Returning to Work: the Breastfeeding Challenge

Mom and baby cuddling

Women's Health Monthly: August 2017

In honor of National Breastfeeding Month, we want to help new and expecting moms take on a challenge that can be especially hard –returning to work after family leave.

"The transition back to work is so tricky for moms," says Joanne Edwards, OHSU child birth and parenting educator. "I hear it all the time. Moms feel they are supposed to work as though they don't have a life at home, and parent like they don't have a life at work."

This daily transition back and forth between two very different roles is tough for all parents. For moms, breastfeeding can add to the challenge.

According to data from the CDC, more than 80 percent of infants are breastfed for some period of time. However, breastfeeding rates drop quickly as parents begin to return to work. Less than 45 percent of infants are exclusively breastfed by the time they're three months old, reflecting how very difficult the transition can be.

"It's important to acknowledge how time-consuming and isolating breastfeeding when you're away from your baby can be," says Edwards. "But the health benefits of breastfeeding, for both mom and baby, make it worthwhile."

Why breastfeed?

Breastfeeding for any length of time at all is healthy for babies, and the benefits continue to grow the longer breastfeeding continues. Breastfeeding has been shown to promote healthy brain development, reduce the risk of SIDS and allergies, and pass along your antibodies to help build your baby's immune system.

"Breastfeeding is also practical," say Edwards. "Your breastmilk adapts to your baby's needs as they grow and breastfeeding serves as both food and comfort. Breastfed babies are likely to get sick less, which means you miss less work."

In addition, breastfeeding has proven health benefits for mom, too. Studies suggest that breastfeeding can reduce risks of heart disease, breast and ovarian cancer, and diabetes later in life. And since breastfeeding actually burns calories, women can lose their baby weight faster.

Return to Work

A new class at the Center for Women's Health, Return to Work is one of many services OHSU has to offer to help moms tackle the challenges of breastfeeding and transitioning back to work. The class includes personalized planning and support in a supportive, small-group setting. Class participants can discuss their unique situation with a skilled facilitator, and each other, and come away with a detailed, written plan for their transition.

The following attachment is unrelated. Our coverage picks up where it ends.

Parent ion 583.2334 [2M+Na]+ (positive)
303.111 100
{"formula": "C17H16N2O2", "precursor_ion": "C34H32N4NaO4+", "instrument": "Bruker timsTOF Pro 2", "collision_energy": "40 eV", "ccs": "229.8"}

"We address everything, from the mom who works in a setting with few other women and feels pressure not to take breaks to pump, to the mom whose office has no private space for lactation," says Edwards.

Tips for the transition

The real benefit of the class is spending time with an expert to work out a plan for your situation. But Edwards does have a few tips to share that most moms find helpful.

1. Prep in advance. Choose your wardrobe for the week in advance to save time on work mornings. Each evening, make sure everything you need for work and to pump is in your bag ready to go.

2. Spare parts. Keep extra bottles, valves, batteries and other pump parts at work, in case you forget or break something.

3. Know how to hand express. If all else fails, knowing how to hand express your milk will keep you comfortable in a pinch. Or keep a hand pump at work, just in case.

4. Know your space. Plan in advance where and when you will pump at work. If your office has a specific area for lactation, visit it in advance.

5. Be ready for leaks. Some women deal with more leaks than others, but when a meeting is running late it can happen to anyone. Wearing dark or patterned tops, keeping a sweater handy, and having plenty of breast pads on hand will make a big difference.

Her most important tip is to be patient with yourself. "Any transition takes several weeks of adjustment," says Edwards. "It will be hard at first, but it will get better. Don't give up!"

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